What Patients & Professionals Need to Know about Insomnia, Addiction, & Recovery
Recently published research has revealed a strong relationship between insomnia and addiction – and has raised concerns that failing to treat sleeplessness during early recovery can increase the likelihood of relapse.
“Accruing evidence indicates that insomnia is prevalent and persistent in early recovery from substance use disorders and may predict relapse,” the authors note in the abstract of their study. “As such, insomnia treatment after abstinence represents an important area for intervention. “
The study, titled “An Evidence-Based Review of Insomnia Treatment in Early Recovery,” was published in the November/December 2014 edition of the Journal of Addiction Medicine. The study was co-authored by Katherine A. Kaplan, PhD; ,John McQuaid, PhD; Charles Primich, MSN; and Nicholas Rosenlicht, MD.
The Relationship Between Insomnia & Addiction
Complicating the matter somewhat is the fact that connection between insomnia and addiction isn’t merely a matter of the former causing the latter.
For example, many people who abuse alcohol do so in an effort to combat sleeplessness. However, because alcohol abuse can actually cause or exacerbate these problems, the result can be a vicious cycle of increased drug abuse and ever-worsening insomnia.
The New York State Office of Alcoholism and Substance Abuse Services (OASAS) addressed this issue in an article titled “Insomnia and Alcohol and Substance Abuse”:
Small amounts of alcohol can cause early sedation or sleepiness, and is often used as a sedative. However, the use of alcohol as an effective sedative can be extremely misleading because the side effects that can result are usually even more harmful and detrimental to the natural sleep cycle.
For instance, due to the natural elimination of alcohol from the body, arousal and sleep fragmentation can occur and the second half of the sleep period can be drastically interrupted. This is due to the fact that, although alcohol will cause sedation, it will also decrease REM sleep in the first half of the night resulting in the rebound of REM sleep later in the night.
When the rebounding of REM sleep occurs, it causes frequent awaking during the night, and suppression of REM sleep. Gene rally, with continued consumption, alcohol’s sedative effects decrease and its disruptive effects remain the same or increase. (NIAA-Alcohol Alert, 1998; Oscar-Berman, 1997; NIAA -NIH guide, 07/02/01)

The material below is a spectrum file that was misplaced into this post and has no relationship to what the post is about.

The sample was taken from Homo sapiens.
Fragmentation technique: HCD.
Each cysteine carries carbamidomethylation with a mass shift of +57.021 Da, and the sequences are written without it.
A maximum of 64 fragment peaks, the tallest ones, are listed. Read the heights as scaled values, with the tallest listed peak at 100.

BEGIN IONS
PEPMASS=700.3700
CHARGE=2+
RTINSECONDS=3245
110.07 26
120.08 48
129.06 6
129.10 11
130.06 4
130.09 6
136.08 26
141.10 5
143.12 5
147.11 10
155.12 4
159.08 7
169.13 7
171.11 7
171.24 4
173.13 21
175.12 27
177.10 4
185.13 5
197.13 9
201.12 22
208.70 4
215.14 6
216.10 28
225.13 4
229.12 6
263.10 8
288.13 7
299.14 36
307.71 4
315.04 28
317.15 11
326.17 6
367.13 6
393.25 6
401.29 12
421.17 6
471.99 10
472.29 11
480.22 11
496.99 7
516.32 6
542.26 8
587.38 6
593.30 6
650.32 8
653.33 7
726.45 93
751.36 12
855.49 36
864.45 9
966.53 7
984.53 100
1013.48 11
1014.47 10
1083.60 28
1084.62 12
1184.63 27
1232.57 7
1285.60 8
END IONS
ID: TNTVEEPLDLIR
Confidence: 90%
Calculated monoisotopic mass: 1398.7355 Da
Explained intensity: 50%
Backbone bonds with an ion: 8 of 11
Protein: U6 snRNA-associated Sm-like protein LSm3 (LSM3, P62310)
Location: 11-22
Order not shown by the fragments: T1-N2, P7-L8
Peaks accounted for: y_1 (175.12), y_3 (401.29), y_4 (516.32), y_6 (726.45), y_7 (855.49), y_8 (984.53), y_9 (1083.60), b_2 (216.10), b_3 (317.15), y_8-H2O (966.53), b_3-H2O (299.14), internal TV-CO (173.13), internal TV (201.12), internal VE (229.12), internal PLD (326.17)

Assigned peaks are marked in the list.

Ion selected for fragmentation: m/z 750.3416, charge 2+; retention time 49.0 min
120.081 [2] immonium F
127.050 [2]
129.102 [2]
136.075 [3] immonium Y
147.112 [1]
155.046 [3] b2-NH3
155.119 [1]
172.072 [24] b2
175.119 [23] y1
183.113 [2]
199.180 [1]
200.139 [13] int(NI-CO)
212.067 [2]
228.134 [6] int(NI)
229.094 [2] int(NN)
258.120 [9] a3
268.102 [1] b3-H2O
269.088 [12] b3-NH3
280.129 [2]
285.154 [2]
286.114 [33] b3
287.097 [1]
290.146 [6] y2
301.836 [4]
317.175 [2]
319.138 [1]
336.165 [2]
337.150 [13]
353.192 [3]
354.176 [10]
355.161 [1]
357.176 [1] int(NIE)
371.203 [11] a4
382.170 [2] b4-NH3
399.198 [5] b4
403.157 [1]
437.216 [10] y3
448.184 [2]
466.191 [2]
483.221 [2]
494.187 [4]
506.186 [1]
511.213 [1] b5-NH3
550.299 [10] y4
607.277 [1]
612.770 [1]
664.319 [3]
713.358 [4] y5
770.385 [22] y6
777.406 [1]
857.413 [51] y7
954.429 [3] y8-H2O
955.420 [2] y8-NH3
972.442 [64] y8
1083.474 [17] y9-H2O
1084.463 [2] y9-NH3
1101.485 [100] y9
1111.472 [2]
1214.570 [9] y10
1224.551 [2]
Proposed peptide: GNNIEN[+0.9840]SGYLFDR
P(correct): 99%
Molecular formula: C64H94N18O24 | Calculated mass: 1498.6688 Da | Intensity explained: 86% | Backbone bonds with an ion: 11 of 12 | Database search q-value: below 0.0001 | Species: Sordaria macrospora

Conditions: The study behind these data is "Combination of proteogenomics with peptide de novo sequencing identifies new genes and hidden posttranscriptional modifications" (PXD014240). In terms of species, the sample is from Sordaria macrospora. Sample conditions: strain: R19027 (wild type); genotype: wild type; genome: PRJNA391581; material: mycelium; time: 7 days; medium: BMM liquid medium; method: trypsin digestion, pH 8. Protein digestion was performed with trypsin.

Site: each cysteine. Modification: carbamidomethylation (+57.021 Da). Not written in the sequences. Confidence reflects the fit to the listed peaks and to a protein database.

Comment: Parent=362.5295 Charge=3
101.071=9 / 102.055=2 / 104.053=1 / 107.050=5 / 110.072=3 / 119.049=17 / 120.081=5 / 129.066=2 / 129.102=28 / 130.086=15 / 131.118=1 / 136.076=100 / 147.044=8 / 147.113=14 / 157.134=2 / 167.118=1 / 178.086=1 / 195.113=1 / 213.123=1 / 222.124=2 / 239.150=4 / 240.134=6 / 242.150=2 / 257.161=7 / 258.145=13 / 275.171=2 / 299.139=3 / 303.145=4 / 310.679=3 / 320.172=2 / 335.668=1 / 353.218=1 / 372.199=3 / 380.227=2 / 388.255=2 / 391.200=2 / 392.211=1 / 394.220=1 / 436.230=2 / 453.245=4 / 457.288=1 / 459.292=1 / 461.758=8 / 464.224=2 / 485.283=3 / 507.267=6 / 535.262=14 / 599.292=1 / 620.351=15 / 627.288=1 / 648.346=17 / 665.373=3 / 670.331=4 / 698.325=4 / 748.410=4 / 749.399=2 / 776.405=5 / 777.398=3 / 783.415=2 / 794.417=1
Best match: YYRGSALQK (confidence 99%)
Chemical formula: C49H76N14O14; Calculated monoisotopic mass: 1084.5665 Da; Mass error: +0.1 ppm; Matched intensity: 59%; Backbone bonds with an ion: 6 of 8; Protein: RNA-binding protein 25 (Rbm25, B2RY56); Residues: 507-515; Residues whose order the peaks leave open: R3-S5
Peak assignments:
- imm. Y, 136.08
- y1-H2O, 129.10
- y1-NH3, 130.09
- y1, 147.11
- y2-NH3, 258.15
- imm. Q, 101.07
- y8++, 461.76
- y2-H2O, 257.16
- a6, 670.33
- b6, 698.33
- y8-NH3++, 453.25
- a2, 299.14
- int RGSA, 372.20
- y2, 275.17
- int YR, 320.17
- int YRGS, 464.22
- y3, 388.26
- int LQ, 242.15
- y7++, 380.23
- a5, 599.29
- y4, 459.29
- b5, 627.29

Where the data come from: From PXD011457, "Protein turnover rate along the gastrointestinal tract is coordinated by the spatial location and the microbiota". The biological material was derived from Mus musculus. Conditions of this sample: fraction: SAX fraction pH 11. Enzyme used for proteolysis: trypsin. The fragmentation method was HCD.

An article in the May 2008 edition of Current Psychiatry noted similar findings.
“Across 7 studies of 1,577 alcohol-dependent patients undergoing treatment, more than one-half reported insomnia symptoms (mean 58%,range 36% to 91%),substantially higher than the rate in the general population (33%),” the Current Psychiatry article reported. “Nicotine, marijuana, cocaine and other stimulants, and opioids also can disrupt sleep.”
Treating Insomnia Without Medication
One of the challenges in treating insomniac patients who are in addiction recovery is ensuring that the treatment itself doesn’t put the patients’ recovery at risk.
A Nov. 5, 2014 article on the ScienceDaily website addresses this problem, and advocates on behalf of cognitive-behavioral therapy (CBT) as an effective non-medication-assisted means of treating insomnia:
More generally, clinicians should be aware prescribing medications to treat insomnia may be “incongruent with or unpalatable to” treatment programs focusing on abstinence. In one survey, many addiction medicine specialists said they’d be reluctant to prescribe any medication to patients with sleep problems.
In particular, evidence supports the use of cognitive-behavioral therapy (CBT).
This multicomponent approach includes daily sleep diaries and questionnaires to gather information on the patient’s insomnia and progress during treatment; and education on sleep and the effects of substances, including “sleep hygiene” practices to promote good sleep.
CBT intervenes by targeting processes that perpetuate insomnia. Behavioral interventions include sleep restriction, limiting time in bed to the actual amount of time slept; and stimulus control, seeking to strengthen the association between being in bed and sleeping. Patients also receive cognitive interventions, challenging negative or catastrophic thoughts about the consequences of insomnia.
What’s most important, according to one of the co-authors of the Insomnia Treatment study discussed at the beginning of this article, is identifying patients who are struggling with insomnia and addressing that problem early.
“Treating sleep disturbance in early recovery may have considerable impact on maintenance of sobriety and quality of life,” Dr. Rosenlicht said in a Nov. 5 press release.
Learn More About Insomnia, Addiction, & Recovery
The following sources were consulted for this article, and are excellent sources of additional or more in-depth information about insomnia, addiction, and recovery:
- An Evidence-Based Review of Insomnia Treatment in Early Recovery (Journal of Addiction Medicine, November/December 2014) HTML version
- An Evidence-Based Review of Insomnia Treatment in Early Recovery (Journal of Addiction Medicine, November/December 2014) PDF version
- High Rate of Insomnia during Early Recovery from Addiction (Wolters Kluwer Health press release Nov. 5, 2014)
- High Rate of Insomnia during Early Recovery from Addiction (Science Daily, Nov. 5, 2014)
- Insomnia and Alcohol and Substance Abuse (New York State Office of Alcoholism and Substance Abuse Services)
- Insomnia in Patients with Addictions: A safer way to break the cycle (Current Psychiatry, Vol. 7, No. 5) PDF version